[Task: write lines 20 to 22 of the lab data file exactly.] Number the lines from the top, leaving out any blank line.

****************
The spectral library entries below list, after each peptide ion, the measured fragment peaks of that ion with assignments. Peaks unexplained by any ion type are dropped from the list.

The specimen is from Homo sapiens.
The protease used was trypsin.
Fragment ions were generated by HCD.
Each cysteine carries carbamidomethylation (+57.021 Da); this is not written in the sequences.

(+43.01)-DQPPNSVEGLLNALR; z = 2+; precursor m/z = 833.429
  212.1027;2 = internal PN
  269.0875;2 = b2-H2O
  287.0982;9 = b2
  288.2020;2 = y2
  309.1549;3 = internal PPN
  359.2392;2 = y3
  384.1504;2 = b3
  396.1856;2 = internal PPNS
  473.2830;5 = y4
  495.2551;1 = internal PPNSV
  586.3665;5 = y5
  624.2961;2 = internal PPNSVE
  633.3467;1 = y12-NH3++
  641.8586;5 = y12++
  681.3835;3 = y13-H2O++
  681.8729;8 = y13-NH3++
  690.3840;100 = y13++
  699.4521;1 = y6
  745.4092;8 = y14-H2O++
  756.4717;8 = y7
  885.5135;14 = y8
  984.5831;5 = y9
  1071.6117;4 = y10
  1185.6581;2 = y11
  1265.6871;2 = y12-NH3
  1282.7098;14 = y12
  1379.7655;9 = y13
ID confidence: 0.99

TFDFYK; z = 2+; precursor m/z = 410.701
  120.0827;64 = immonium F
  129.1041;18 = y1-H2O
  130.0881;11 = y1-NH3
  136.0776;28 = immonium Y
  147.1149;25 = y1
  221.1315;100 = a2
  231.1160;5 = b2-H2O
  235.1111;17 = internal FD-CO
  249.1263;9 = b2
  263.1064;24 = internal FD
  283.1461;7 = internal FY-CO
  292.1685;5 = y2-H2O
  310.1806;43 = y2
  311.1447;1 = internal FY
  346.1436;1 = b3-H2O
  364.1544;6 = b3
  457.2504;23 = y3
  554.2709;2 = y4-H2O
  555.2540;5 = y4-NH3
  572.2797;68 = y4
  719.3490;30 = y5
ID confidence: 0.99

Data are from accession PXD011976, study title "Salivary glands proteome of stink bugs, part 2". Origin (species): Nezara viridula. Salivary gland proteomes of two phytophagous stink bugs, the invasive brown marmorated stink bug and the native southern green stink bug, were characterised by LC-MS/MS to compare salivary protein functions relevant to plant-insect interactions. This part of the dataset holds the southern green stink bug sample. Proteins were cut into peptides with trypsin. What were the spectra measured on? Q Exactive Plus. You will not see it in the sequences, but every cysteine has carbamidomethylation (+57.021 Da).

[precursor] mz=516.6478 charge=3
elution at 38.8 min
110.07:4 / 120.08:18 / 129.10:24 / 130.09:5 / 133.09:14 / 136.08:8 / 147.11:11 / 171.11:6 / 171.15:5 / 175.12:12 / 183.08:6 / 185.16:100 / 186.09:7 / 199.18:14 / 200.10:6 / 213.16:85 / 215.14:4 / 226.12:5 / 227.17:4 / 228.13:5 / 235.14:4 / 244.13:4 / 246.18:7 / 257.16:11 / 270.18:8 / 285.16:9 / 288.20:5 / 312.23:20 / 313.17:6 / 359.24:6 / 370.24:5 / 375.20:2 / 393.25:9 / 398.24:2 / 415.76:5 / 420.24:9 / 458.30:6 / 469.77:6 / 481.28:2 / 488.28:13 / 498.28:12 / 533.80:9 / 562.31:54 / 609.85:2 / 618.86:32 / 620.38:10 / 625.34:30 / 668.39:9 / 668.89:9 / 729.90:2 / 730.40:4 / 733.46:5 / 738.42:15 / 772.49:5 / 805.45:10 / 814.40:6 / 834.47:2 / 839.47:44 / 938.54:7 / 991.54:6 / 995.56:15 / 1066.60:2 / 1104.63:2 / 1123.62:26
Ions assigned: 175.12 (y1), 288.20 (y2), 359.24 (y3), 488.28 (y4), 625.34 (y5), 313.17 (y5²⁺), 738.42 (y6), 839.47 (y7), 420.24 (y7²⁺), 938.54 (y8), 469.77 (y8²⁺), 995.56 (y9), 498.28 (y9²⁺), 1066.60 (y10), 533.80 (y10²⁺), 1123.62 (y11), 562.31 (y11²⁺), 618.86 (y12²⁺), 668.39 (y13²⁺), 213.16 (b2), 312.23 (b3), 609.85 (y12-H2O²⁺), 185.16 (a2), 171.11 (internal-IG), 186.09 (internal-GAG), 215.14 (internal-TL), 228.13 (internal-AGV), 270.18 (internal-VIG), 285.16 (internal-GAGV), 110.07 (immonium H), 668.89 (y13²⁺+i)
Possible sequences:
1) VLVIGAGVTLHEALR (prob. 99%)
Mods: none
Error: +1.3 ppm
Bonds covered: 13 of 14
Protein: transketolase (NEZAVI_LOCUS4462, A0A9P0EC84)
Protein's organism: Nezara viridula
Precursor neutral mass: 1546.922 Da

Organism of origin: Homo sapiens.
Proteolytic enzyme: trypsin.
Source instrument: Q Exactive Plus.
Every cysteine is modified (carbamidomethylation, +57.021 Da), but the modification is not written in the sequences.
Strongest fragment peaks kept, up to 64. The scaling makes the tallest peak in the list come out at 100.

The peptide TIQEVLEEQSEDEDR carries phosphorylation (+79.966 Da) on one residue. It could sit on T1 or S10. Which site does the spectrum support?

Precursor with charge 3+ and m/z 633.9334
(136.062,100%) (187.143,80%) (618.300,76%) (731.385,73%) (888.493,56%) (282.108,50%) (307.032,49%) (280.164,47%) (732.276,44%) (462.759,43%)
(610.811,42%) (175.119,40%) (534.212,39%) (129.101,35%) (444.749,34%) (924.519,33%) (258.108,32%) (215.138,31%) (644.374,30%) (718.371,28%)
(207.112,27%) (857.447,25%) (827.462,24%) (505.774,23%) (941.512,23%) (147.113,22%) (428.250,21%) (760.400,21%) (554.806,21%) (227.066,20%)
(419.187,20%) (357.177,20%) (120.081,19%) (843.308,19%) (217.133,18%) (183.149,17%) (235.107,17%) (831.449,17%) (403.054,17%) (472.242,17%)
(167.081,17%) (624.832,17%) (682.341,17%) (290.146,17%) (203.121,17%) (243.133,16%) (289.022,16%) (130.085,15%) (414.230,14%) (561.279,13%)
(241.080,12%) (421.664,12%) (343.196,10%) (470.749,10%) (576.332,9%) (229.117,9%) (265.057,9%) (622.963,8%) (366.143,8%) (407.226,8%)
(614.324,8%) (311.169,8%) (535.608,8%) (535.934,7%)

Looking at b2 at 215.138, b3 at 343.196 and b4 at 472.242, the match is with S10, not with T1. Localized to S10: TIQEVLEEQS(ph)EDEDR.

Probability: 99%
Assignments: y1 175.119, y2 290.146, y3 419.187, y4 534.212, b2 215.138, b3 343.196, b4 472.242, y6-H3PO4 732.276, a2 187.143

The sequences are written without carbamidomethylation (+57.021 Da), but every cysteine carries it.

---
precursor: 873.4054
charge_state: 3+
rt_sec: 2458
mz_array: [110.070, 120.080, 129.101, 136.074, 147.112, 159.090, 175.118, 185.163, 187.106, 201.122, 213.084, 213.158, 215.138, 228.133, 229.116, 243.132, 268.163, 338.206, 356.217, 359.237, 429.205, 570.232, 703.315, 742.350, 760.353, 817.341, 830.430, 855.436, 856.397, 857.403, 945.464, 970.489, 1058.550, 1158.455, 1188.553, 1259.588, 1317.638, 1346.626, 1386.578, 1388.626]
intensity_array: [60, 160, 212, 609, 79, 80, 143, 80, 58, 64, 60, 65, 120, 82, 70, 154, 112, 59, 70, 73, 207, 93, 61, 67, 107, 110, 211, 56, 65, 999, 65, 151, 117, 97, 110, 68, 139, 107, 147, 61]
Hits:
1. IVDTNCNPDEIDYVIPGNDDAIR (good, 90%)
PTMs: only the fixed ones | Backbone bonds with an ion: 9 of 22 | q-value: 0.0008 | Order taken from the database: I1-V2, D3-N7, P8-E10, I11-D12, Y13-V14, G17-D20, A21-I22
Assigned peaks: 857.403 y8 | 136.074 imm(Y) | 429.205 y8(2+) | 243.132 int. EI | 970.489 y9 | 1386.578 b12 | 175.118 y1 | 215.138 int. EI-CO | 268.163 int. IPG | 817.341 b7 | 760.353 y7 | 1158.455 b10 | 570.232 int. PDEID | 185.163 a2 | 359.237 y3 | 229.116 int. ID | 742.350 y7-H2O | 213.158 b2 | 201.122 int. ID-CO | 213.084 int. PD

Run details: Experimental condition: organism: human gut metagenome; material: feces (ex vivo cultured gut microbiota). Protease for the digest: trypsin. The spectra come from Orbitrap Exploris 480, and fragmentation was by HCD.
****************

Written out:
  641.8586;5 = y12++
  681.3835;3 = y13-H2O++
  681.8729;8 = y13-NH3++